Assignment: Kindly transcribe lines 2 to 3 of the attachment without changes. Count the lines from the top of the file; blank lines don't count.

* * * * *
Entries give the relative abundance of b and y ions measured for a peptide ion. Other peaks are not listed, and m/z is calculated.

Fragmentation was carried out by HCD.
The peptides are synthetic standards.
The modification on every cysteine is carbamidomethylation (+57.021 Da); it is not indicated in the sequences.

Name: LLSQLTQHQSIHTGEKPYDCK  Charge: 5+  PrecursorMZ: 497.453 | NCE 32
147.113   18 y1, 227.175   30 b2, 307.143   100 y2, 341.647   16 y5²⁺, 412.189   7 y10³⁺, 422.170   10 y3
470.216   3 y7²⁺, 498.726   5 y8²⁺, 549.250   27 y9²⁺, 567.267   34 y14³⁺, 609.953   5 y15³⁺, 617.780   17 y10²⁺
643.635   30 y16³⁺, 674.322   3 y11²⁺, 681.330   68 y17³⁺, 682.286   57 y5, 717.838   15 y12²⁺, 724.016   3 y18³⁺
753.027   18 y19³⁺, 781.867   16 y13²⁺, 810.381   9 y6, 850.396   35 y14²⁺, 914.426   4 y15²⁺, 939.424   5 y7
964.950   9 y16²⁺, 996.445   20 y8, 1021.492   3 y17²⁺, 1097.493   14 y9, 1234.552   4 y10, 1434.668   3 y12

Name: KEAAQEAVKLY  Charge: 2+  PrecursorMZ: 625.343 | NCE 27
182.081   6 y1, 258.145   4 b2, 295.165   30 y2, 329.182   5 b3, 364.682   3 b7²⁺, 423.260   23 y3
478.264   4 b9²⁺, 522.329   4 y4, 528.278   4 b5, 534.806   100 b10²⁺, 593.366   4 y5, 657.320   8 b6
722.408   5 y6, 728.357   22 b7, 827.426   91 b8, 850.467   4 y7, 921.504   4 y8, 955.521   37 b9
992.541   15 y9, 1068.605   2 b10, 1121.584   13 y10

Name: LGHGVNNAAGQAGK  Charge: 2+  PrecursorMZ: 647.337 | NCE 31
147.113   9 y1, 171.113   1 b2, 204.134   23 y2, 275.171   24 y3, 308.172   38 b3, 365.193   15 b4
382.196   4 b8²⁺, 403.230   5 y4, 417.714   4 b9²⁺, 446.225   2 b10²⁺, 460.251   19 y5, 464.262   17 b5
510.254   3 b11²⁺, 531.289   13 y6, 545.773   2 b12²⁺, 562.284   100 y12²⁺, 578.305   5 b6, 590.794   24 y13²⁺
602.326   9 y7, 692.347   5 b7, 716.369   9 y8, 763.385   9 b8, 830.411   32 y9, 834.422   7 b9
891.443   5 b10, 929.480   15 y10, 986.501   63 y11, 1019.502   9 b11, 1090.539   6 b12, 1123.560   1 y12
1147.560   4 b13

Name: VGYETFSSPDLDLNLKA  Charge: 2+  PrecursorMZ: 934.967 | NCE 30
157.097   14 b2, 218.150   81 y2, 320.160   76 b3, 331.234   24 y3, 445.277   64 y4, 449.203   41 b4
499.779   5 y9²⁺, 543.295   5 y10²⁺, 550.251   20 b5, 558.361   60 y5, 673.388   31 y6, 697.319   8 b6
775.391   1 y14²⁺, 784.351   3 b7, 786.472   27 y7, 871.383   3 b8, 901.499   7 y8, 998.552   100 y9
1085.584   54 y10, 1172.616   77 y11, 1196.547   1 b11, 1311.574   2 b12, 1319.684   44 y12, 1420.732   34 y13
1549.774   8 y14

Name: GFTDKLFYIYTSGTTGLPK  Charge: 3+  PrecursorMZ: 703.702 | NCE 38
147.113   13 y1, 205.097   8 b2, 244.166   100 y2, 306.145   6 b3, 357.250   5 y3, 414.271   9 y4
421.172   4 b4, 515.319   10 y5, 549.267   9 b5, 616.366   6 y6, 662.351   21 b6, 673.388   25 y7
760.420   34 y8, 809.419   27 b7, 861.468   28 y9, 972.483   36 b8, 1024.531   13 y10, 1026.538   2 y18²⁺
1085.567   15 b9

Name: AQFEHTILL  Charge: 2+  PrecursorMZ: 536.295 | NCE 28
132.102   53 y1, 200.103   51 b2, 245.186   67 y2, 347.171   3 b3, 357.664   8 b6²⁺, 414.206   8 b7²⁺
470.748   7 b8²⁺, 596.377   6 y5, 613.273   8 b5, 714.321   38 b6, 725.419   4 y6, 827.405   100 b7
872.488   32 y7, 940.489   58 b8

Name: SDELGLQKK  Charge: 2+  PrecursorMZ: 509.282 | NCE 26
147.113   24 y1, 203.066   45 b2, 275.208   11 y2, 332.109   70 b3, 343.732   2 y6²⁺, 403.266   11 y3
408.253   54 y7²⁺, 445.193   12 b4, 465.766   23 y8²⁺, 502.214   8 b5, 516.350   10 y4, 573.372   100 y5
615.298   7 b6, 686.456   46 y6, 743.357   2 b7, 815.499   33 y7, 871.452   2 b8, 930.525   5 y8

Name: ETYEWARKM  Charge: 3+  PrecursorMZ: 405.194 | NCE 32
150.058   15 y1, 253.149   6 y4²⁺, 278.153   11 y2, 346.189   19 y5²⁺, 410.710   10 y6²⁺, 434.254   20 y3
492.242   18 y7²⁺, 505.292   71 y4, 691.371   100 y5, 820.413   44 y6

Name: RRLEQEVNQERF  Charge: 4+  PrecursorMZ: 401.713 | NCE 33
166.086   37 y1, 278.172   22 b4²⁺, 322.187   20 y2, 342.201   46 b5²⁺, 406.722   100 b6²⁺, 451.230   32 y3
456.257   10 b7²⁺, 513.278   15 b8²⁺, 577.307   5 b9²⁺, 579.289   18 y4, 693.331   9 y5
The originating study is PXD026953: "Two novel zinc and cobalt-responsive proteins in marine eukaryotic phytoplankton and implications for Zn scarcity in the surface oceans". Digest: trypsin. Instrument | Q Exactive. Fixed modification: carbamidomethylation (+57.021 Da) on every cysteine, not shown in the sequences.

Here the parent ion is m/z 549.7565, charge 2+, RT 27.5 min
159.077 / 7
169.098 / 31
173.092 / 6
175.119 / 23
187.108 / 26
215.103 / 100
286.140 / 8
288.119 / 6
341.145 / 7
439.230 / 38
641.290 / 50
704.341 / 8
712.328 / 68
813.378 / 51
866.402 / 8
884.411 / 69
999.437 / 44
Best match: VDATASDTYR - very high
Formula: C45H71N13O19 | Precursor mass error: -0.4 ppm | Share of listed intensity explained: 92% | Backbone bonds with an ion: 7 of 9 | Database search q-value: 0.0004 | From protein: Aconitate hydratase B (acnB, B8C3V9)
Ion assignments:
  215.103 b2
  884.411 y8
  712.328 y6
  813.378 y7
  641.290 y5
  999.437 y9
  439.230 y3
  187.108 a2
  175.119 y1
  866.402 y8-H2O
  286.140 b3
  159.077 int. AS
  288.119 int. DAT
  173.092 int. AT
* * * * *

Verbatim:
Fragmentation was carried out by HCD.
The peptides are synthetic standards.